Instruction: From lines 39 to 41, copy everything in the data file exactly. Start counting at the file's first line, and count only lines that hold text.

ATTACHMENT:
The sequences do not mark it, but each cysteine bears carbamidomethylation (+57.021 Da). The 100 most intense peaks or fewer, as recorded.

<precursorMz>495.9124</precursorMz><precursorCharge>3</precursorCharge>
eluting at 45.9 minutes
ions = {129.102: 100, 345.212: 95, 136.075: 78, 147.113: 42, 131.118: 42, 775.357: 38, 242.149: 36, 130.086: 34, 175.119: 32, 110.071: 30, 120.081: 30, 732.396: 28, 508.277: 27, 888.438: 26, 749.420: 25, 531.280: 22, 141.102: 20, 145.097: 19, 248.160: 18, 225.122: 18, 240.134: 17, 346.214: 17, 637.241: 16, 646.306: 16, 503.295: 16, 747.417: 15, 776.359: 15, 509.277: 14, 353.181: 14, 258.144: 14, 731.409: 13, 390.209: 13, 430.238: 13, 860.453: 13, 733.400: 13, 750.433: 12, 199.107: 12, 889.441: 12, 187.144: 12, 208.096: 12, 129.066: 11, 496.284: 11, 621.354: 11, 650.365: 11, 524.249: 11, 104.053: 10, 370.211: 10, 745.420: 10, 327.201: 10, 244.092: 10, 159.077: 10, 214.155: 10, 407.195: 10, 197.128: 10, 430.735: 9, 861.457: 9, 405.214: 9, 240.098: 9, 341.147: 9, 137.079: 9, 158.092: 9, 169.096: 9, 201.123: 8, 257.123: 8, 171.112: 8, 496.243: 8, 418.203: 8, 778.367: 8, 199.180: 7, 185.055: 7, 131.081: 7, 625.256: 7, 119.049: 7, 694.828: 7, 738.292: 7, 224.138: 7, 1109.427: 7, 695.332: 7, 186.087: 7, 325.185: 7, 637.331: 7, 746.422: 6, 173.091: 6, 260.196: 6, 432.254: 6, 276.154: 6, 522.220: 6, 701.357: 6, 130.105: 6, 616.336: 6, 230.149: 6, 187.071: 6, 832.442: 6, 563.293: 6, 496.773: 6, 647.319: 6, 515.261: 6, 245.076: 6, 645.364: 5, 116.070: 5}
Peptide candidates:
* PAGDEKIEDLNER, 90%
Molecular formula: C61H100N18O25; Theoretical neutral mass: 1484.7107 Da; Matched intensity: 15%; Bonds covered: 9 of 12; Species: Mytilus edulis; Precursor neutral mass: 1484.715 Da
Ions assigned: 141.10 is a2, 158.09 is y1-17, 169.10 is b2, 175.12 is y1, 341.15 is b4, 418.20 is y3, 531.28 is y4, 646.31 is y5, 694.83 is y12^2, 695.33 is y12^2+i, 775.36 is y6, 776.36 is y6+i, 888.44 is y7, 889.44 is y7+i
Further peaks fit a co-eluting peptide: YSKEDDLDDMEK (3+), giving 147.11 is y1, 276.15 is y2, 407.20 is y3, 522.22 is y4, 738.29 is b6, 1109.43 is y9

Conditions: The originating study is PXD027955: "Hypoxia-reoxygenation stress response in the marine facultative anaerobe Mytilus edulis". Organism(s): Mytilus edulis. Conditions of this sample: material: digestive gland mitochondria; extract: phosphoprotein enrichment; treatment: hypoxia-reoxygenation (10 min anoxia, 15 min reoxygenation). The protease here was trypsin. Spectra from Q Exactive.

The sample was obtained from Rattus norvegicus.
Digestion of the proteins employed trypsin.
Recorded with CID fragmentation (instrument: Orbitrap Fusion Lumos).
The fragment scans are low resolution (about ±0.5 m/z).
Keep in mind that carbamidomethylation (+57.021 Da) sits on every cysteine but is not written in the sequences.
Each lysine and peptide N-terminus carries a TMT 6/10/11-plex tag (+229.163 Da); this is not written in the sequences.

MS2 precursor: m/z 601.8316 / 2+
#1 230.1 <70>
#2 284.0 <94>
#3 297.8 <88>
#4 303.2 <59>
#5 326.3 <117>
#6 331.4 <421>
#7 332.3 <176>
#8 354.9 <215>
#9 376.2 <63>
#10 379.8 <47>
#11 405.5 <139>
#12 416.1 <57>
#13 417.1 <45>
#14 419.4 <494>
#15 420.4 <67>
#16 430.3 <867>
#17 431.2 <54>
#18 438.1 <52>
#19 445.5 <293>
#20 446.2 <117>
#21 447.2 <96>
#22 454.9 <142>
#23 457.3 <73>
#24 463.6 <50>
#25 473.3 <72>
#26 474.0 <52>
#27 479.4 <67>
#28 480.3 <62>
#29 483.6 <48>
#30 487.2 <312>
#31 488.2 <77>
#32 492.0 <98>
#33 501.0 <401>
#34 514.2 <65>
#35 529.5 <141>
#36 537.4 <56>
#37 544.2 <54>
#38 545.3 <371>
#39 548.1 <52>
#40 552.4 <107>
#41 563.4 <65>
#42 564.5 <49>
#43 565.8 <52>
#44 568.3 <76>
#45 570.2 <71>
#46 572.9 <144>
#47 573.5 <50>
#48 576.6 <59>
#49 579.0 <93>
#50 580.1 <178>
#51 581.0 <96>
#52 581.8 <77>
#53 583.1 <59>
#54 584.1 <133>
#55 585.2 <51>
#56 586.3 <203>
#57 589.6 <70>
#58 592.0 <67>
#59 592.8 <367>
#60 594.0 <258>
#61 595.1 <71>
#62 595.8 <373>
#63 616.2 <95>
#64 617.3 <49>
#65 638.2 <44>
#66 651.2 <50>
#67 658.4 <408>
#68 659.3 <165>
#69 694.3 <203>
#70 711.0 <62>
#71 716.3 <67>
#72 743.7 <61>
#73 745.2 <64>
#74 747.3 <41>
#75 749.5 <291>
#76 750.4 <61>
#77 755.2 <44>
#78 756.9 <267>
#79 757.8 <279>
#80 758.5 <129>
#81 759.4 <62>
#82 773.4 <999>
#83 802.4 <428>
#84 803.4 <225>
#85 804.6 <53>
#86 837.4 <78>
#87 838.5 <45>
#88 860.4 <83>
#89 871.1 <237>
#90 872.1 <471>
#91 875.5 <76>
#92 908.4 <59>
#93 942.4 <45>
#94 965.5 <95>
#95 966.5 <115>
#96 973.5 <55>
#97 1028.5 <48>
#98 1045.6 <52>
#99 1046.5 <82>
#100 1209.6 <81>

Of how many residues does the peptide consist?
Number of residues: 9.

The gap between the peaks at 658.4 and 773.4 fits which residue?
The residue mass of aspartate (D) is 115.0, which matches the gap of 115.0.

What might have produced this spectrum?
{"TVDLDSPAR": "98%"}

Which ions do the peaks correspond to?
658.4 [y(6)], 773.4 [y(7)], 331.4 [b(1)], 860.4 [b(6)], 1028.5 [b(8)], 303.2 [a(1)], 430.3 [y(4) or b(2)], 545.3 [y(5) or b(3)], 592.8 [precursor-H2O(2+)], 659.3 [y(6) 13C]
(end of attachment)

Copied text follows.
#22 454.9 <142>
#23 457.3 <73>
#24 463.6 <50>